Network bandwidthBurnInTest - PC Reliability and Load Testing

Computer networking is a crucial for data-sharing, communication and resource management in the IT infrastructure of any company. Low bandwidth (or "bottlenecks") in any part of the network will slow down network activity and decrease productivity. With the growing number of people having internet access at home, setting up home offices and using high bandwidth applications such as video,, network performance is increasingly becoming an important factor to the home users too.

Network bandwidth is measured in bits per second:
1 Kbits/sec = 1024 bits/sec
1 Mbits/sec = 1024 Kbits/sec = 1,048,576 bits/sec

Internet Connections

The main options for the home user to connect to the Internet are by using analogue dial-up modems, DSL (Digital Subscriber Line) modems over telephone line, cable modems over cable television network or wireless. Dial-up connections can support up to 56Kb/s but typically average between 30Kb/s - 40 Kb/s download depending on your connection. ADSL is typically capped at 256Kb/s, 512Kb/s, 1000Kb/s or 1500Kb/s depending on your Internet service provider and your DSL modem. However, recent advances in ADSL technology can provide bandwidth of up to 24Mb/s (for ADSL2+). Cable broadband is typically 'uncapped' depending on your Internet service provider. New DSL technology such as VDSL (Very-high-bit-rate DSL) offers up to 54 Mb/s download bandwidth but very few Internet Service Providers offer such service.


If the budget supports it, cable is recommended. However, ADSL2 is also capable of producing good bandwidth without the need to bundle cable broadband with cable television subscribtion.


The table below displays some of the theoretical bandwidth of the different technologies:

Connection type Theoretical Bandwidth* Typical service
Mobile Internet (WiMAX - 802.16e) up to 70 Mb/s (short range) < 1Mb/s
Cable up to 30 Mb/s 3 Mb/s
Wireless (802.11g) up to 54 Mb/s 6.0 (wireless to wireless)
13.5 (wireless to UTP)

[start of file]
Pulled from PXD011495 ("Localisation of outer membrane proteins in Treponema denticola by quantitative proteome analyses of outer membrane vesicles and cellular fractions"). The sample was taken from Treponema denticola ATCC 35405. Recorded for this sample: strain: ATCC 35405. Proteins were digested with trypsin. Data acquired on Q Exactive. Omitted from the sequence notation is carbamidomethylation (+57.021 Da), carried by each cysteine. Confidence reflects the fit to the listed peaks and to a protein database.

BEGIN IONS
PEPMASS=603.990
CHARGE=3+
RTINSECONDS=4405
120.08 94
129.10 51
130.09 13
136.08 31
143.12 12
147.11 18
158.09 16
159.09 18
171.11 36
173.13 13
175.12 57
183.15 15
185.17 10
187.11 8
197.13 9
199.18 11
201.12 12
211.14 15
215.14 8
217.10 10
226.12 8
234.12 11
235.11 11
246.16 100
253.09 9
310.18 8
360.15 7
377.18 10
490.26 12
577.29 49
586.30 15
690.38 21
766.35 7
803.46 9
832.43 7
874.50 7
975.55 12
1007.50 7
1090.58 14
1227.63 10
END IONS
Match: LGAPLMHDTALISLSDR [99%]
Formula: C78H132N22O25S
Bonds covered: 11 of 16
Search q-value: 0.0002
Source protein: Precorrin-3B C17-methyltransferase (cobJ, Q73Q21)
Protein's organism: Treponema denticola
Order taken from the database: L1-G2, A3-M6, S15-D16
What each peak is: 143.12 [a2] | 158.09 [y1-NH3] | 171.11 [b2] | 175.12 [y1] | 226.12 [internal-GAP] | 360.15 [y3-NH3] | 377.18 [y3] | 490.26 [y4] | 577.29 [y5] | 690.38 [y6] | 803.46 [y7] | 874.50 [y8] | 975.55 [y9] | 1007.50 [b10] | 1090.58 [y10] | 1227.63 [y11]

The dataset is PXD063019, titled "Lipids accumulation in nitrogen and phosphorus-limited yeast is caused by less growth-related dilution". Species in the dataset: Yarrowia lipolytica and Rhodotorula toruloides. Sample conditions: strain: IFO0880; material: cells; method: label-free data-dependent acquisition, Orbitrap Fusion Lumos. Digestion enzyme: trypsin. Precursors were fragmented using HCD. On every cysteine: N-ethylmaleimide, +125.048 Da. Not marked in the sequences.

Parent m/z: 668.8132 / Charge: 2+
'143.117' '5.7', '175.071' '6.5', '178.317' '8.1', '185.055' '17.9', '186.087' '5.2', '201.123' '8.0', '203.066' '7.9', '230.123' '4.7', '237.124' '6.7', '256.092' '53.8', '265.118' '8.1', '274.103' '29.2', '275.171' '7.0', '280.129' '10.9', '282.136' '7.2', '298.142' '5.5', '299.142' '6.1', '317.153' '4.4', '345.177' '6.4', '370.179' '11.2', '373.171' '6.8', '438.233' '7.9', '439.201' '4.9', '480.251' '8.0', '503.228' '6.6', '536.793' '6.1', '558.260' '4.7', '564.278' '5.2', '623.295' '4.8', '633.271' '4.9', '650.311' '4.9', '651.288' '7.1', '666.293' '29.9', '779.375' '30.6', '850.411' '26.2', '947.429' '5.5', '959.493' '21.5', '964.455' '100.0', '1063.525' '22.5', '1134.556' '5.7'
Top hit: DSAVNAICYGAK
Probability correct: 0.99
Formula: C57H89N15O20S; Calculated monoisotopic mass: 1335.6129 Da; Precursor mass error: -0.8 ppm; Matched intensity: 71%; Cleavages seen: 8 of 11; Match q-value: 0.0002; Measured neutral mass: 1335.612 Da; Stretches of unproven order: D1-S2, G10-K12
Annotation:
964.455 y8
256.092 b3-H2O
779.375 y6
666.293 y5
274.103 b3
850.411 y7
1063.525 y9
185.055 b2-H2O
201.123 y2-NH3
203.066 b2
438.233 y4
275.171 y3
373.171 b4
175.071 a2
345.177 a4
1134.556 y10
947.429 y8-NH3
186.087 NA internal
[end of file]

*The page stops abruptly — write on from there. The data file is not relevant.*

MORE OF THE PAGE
ADSL2 up to 24 Mb/s 12 Mb/s
Wireless (802.11b) up to 11 Mb/s 1.5 (wireless to wireless)
3.7 (wireless to UTP)
ADSL up to 8 Mb/s 1Mb/s
56K dial-up up to 56 Kb/s 56 Kb/s


* All bandwidths mentioned are for downstream traffic


Data Networking

There are 3 basic speeds available for fixed wired data networks in the home, 10Mb/s, 100Mb/s and 1000Mb/s (Maximum speeds). Network adapter cards that support all 3 speeds are currently the most popular. Our experience is that you would typically achieve in the low 90's with a basic PC and a 100Mb/s card. A Gigabit card sounds much faster at 1000Mb/s, however a typical upgrade to Gigabit network using an existing PC, is via a Network Card that connects to the PCI bus in your PC. The PCI bus limits the bandwidth achievable with a gigabit network; from our testing average throughput is in the low 300Mb/s. The speed of the CPU (Central Processing Unit) will also impact the bandwidth achieved with a Gigabit Network . For the home user, it probably makes sense to upgrade to a Gigabit network at the same time you next update your PC, by ensuring that the Motherboard supports Gigabit Network ports.


Wireless networking is also becoming increasingly popular. Users typically sacrifice bandwidth for "neatness" and portability - there is no need for wires stretching over distances. The 2 common types of wireless network protocol, 802.11b and 802.11g, with a maximum speed of 11Mb/s and 54Mb/s respectively. However, in normal use, the bandwidth is much lower. You can find PassMark's Wireless Bandwidth Testing page here.


Refer to the table below for some average data networking bandwidth:


Connection type Theoretical bandwidth (Mb/s) Average bandwidth (Mb/s)
Fibre-optic up to few hundred Gb/s N.A.
10Base-T UTP 10 N.A.
802.11b wireless 11 1.5 (wireless to wireless)
3.7 (wireless to UTP)
802.11g wireless 54 6.0 (wireless to wireless)
13.5 (wireless to UTP)
100Base-T UTP 100 N.A.
1000Base-T (Gigabit) UTP 1000 300


Testing your network bandwidth

PassMark's Performance Test advanced network feature allows you to easily test and check the rate of data transfer between 2 networked computers. The graph below is produced by Performance Test when running the advanced network test (using variable block size) between 2 computers (both with 100Base-T network card) networked with a D-Link 100Base-T switch:


Network bandwidth graph

From the above result, the achieved bandwidth is only half (at around 49 Mb/s) that of the maximum bandwidth.